Karigane, a Japanese green tea consisting of blend of leaves and stems, is light and nutty, has a nuanced sweetness and somewhat reminiscent of the taste of spring in Chinese green teas that I'm a bit more familiar with.
The Anxi Tieguanyin, a very famous oolong from Fujian is excellent, the right mix of an subtle earthy smoky flavour and a floral fragrance that I love.
The Phoenix Supreme, an oolong from Phoenix mountains in Canton is fabulous. A very balanced oolong, not as smoky as say Tieguanyin, and with rounded notes of tropical fruits, reminiscent of passionfruit and mango.
All teas are served over three infusions, and it is often nice to follow the rise and fall of the flavours from one infusion to the next. A very careful, scientific approach to tea brewing -- leaves are weighted on a electric scale, water temperatures are measured with thermometers, brewing times tracked with timers. They pay a lot of attention to the classical brewing methods that varies with the type of tea, from a transparent teapot for watching jasmine pearls unfurl, to Chinese style covered bowls (gai4 wan3) for dragon well and purple clay teapots (zi3 sha1 hu2) for stronger oolongs and their extra tippy pu-erh. And notice how the pour the water into the bowls from one edge, to have the leaves picked up by the resulting eddy. Per standard practice, the first quick wash is discarded.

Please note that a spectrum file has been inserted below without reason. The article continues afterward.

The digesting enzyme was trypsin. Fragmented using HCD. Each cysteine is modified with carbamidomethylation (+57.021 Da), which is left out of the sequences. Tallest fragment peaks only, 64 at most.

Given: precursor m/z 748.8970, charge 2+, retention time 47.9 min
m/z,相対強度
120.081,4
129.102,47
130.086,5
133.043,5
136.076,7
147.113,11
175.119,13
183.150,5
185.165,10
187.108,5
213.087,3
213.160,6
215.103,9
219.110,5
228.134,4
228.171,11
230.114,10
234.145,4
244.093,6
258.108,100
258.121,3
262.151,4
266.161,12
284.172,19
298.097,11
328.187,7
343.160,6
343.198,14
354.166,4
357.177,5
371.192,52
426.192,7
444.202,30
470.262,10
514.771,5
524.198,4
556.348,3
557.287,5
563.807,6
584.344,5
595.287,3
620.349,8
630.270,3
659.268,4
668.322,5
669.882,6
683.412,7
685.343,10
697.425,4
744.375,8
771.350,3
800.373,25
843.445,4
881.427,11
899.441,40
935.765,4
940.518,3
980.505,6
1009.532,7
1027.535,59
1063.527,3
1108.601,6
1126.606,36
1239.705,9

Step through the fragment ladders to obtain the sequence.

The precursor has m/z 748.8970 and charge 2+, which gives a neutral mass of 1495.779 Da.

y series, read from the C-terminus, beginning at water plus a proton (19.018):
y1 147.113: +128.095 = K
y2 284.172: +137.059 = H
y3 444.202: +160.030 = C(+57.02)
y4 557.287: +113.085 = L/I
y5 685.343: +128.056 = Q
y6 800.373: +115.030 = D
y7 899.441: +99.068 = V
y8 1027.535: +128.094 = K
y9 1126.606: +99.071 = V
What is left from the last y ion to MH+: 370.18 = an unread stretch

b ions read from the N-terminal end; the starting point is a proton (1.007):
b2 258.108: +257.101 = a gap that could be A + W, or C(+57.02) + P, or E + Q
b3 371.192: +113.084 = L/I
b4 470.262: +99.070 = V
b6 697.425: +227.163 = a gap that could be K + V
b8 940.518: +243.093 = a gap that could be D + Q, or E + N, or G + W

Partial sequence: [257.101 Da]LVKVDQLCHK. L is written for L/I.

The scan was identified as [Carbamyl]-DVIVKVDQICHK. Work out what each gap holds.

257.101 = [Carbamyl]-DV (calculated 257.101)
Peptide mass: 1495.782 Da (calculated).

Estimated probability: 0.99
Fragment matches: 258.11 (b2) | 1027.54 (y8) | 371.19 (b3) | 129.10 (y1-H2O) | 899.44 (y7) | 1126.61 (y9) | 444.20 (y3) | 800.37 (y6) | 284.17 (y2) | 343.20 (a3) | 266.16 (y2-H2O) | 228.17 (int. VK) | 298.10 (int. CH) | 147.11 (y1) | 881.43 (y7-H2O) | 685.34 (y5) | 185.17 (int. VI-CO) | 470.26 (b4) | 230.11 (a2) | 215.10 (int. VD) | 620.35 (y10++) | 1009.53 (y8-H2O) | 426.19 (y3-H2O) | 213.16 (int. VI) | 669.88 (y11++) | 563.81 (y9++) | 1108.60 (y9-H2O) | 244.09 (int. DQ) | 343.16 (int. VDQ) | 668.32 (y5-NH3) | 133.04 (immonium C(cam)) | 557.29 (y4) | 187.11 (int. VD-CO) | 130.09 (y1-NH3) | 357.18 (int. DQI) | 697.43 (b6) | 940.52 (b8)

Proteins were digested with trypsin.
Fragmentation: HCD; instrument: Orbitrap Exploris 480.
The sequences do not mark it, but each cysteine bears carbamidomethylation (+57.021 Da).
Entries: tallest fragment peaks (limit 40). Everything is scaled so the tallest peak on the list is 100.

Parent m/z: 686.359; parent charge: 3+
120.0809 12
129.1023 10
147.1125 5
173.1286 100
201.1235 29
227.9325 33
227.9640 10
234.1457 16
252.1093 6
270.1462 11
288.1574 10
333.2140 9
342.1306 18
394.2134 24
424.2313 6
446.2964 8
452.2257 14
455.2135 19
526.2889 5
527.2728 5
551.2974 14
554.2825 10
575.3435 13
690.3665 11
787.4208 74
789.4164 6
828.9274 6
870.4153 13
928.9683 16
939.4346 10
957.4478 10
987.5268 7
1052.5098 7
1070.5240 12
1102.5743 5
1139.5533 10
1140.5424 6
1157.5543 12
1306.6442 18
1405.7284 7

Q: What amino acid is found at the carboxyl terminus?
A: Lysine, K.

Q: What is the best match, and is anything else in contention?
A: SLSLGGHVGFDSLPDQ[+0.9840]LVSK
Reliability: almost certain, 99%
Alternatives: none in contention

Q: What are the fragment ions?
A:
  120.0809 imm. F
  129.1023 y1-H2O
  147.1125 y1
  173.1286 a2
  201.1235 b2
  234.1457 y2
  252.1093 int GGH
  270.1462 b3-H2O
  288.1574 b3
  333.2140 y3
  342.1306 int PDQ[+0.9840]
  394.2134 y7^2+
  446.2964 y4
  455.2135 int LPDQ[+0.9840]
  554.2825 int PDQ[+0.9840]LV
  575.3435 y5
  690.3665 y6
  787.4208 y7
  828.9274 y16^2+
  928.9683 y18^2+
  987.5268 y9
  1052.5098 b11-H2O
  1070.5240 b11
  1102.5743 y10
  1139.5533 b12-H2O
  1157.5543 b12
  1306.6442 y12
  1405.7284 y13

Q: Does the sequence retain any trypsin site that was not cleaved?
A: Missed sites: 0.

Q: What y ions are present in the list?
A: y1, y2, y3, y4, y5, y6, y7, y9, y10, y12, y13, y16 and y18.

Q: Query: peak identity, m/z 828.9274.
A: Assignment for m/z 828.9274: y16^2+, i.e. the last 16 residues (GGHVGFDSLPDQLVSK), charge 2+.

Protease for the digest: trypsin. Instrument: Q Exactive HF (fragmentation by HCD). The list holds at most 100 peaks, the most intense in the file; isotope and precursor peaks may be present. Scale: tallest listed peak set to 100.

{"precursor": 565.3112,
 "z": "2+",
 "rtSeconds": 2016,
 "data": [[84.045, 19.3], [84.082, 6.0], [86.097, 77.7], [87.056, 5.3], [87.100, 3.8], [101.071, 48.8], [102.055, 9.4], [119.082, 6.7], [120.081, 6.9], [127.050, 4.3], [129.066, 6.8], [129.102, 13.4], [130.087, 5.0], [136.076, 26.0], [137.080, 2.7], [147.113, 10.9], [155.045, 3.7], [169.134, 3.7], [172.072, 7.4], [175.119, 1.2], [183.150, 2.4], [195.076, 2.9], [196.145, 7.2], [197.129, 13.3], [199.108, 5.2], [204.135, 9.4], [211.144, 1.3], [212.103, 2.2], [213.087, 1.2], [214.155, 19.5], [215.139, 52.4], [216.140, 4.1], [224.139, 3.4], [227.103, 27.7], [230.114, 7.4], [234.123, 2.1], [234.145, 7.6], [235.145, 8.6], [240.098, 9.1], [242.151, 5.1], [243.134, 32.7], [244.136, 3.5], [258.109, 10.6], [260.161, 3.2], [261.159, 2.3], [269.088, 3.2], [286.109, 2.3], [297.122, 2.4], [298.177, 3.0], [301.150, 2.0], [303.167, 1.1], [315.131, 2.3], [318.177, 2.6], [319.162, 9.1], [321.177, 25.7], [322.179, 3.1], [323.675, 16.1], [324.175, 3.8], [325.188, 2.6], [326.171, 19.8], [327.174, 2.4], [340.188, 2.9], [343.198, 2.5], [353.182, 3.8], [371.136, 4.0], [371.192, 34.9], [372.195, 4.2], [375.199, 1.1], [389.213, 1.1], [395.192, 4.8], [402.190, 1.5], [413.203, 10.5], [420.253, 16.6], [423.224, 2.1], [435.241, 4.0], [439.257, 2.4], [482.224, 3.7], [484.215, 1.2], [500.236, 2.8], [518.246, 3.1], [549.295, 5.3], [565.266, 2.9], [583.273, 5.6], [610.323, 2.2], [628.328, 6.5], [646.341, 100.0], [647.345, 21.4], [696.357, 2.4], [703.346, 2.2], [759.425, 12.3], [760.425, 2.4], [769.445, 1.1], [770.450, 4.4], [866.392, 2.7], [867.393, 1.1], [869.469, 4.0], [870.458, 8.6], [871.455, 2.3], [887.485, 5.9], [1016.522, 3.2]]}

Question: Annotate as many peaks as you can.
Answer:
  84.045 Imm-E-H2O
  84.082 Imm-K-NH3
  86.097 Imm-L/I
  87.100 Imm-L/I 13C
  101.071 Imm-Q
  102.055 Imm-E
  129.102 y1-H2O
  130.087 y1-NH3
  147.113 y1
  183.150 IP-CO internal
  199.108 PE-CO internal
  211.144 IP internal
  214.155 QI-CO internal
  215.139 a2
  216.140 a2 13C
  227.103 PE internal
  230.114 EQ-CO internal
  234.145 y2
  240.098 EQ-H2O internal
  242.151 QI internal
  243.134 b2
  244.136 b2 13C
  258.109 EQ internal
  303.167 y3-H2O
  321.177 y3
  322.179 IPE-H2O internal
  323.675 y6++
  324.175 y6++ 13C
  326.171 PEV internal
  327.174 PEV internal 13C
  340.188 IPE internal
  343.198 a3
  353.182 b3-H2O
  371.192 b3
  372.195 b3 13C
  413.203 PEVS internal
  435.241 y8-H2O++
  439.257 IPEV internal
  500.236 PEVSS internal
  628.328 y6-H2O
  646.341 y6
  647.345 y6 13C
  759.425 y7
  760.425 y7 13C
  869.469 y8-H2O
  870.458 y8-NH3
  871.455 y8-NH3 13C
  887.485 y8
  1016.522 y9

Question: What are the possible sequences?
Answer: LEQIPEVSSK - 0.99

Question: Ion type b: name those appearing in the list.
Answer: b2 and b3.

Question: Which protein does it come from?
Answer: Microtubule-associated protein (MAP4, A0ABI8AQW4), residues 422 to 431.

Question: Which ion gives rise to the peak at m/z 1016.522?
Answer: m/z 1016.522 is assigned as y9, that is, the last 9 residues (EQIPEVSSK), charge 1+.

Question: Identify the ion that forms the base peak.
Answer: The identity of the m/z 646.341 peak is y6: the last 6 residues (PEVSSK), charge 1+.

It's quite interactive to sip tea at the bar, one gets to see the leaves and smell them as they are taken out, take another whiff of the fragrance from the lid of the brewing bowl, appreciate the colour and of the leaves as they change with each infusion. A fun sensory experience.
They also serve chocolates, cookies and little cakes from William Curley, with suggested tea pairings.